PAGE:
LONDON – In late 1979, I began work on my PhD thesis, an empirical investigation of the OPEC surplus and its disposal. It was the end of a decade in which oil prices had undergone two dramatic increases, and most of the various geniuses of the day were confidently predicting that they would continue to soar, from under $40 per barrel – a historic high at that time – to above $100. By the time I finished my research in 1982, the price of oil had begun what would become a 20-year plunge. It would not hit $100 per barrel until January 2008.
I used to joke that the most important thing I learned from my research was never to attempt to forecast the price of oil. As 2014 comes to a close, the price of oil has just crossed the $100 threshold again – this time headed down. One of the big questions for 2015 is whether the decline will continue. Despite my earlier cynicism, I think I know the answer.
Over the past 33 years, I have had plenty of opportunity to study both oil prices and foreign exchange rates, including overseeing a research department of talented people trying to predict their movements. The experience has left me with a good deal of skepticism – not to mention bruises. But I do believe that it is possible to make a broad prediction as to where oil prices are headed.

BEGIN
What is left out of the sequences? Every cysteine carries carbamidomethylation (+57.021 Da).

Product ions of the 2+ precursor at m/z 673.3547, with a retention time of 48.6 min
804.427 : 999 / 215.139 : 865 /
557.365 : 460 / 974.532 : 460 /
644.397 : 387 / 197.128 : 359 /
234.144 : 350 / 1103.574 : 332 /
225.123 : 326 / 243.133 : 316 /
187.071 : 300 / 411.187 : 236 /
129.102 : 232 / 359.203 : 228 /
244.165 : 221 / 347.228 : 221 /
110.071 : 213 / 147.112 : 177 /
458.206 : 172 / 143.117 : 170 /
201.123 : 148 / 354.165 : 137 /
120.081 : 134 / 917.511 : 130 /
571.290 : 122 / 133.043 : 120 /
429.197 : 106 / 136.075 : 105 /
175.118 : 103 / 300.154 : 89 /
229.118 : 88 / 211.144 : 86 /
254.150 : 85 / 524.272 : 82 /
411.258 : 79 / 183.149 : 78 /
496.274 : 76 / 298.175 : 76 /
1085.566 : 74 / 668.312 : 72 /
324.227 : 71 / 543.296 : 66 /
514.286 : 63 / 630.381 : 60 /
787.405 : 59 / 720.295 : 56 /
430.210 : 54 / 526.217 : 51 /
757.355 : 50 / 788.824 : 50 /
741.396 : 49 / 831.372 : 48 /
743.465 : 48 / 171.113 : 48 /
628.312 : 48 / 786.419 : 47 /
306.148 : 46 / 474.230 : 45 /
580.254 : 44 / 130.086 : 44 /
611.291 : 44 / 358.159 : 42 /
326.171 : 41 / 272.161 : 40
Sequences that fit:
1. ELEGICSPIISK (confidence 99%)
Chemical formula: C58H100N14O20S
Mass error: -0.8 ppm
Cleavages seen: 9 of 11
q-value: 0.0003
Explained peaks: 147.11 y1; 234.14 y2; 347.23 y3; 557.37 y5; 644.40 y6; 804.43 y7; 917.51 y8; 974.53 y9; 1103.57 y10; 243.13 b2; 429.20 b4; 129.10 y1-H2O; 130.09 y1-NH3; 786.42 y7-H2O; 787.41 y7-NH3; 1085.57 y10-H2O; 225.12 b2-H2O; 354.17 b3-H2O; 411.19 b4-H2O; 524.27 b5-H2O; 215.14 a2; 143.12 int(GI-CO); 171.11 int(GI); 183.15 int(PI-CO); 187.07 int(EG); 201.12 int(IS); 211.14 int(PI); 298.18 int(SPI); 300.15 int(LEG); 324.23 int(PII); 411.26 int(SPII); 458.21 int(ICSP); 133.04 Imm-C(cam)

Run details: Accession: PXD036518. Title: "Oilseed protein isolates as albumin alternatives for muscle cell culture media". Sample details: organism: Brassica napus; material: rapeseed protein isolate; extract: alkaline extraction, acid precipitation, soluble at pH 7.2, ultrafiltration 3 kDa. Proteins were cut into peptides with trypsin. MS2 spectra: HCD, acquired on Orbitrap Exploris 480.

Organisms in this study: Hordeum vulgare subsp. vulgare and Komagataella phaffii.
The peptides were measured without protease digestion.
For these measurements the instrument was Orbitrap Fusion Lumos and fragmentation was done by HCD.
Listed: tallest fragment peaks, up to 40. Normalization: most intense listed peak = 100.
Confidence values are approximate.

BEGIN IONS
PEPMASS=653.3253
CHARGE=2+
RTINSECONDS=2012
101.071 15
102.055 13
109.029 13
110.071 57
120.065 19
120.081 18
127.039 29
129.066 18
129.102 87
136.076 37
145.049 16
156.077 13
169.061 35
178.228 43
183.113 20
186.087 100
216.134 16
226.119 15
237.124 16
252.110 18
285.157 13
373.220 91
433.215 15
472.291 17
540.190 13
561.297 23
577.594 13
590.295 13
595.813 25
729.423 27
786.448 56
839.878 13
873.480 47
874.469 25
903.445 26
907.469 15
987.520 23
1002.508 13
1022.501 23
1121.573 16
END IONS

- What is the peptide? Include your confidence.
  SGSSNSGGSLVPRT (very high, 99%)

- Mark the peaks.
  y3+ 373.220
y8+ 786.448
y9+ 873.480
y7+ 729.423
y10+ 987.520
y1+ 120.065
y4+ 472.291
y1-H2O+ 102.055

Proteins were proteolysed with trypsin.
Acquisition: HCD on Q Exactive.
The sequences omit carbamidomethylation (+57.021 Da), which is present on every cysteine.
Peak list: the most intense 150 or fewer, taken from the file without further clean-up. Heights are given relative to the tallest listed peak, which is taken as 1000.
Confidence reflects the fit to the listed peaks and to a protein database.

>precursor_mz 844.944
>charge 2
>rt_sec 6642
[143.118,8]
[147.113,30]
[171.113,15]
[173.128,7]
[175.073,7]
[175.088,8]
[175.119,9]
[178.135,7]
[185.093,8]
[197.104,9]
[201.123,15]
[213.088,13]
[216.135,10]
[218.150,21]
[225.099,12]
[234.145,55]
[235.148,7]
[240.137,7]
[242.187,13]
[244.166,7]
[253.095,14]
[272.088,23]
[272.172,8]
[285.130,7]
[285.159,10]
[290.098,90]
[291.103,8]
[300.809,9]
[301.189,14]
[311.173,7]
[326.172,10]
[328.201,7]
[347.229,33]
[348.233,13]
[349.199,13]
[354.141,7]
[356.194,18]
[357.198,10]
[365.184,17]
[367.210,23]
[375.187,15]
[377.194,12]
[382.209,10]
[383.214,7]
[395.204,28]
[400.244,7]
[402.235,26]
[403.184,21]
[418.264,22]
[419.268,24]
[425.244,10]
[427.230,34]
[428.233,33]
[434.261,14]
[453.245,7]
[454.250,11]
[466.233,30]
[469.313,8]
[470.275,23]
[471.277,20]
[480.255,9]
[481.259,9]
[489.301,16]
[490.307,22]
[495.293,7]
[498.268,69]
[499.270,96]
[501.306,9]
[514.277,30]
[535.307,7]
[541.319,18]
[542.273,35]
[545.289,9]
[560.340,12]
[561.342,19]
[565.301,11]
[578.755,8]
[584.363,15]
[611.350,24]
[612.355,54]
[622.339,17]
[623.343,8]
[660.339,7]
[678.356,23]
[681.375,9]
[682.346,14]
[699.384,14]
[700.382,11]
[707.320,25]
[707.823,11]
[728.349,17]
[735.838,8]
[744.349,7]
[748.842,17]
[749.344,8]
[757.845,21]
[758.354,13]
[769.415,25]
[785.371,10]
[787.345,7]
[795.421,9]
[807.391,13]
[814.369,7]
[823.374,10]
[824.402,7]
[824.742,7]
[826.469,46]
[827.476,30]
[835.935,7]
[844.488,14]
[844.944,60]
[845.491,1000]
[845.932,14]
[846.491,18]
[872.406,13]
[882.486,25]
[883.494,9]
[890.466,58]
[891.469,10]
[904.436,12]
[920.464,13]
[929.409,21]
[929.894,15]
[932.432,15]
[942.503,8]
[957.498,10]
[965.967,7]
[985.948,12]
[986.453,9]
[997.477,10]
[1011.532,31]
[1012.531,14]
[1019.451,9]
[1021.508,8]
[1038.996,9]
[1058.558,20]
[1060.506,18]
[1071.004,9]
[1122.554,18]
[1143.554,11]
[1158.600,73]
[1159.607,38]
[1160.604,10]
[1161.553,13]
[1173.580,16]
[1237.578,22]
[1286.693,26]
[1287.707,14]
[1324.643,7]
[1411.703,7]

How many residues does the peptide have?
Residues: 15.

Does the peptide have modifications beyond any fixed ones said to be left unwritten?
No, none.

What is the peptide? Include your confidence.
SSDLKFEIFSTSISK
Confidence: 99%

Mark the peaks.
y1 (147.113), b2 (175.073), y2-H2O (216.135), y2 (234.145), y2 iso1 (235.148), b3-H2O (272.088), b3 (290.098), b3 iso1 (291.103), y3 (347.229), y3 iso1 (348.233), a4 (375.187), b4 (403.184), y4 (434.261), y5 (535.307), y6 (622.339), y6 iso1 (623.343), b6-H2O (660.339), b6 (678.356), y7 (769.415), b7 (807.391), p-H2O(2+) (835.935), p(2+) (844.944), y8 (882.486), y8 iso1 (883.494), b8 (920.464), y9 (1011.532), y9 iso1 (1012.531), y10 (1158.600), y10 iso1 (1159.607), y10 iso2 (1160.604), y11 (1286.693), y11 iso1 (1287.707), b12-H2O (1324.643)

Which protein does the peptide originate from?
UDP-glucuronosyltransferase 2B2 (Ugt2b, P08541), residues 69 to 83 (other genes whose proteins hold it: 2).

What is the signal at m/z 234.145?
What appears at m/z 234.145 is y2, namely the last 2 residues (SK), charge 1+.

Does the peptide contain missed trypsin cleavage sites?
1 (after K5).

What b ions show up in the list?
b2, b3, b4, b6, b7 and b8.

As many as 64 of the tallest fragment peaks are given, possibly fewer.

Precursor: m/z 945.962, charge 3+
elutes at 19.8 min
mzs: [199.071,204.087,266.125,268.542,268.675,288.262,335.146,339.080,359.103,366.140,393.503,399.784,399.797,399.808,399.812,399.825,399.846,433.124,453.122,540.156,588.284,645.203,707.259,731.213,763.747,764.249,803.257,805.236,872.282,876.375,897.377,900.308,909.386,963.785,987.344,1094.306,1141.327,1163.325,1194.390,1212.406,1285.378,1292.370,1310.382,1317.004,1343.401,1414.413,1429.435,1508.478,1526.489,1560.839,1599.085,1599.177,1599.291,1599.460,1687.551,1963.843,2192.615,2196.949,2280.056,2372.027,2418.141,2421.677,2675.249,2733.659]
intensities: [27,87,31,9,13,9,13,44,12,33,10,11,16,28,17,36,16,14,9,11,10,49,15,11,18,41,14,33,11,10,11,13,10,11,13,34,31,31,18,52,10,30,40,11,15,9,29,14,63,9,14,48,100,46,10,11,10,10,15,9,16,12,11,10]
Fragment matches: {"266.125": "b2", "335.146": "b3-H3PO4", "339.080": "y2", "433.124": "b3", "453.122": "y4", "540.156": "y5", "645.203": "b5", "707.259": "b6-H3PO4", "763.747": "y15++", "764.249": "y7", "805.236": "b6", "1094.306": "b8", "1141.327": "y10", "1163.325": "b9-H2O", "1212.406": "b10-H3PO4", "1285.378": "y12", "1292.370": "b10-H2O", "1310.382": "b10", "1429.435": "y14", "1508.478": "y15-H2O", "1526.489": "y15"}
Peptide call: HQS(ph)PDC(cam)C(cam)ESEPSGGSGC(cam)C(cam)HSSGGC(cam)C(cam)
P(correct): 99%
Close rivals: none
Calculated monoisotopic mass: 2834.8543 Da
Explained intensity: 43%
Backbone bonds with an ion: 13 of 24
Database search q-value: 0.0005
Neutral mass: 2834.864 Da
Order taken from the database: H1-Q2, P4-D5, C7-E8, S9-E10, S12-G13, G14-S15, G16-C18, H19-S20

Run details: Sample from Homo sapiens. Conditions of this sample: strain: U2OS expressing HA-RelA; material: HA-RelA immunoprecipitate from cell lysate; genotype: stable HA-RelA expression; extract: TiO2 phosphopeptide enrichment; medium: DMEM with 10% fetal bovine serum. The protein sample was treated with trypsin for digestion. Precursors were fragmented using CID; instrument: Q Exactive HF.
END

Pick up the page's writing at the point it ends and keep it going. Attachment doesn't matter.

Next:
Over the course of my career, I have tried to determine whether there is such a thing as an equilibrium oil price. I have spent many hours trying to guide, cajole, and beg my energy analysts to create a model that might identify it, just as we have for currencies, bond yields, and equities. I have also discussed the idea with industry experts, most of whom believe that one exists, but that it moves around a lot, because it is greatly influenced by the marginal cost of oil production – itself an unstable variable.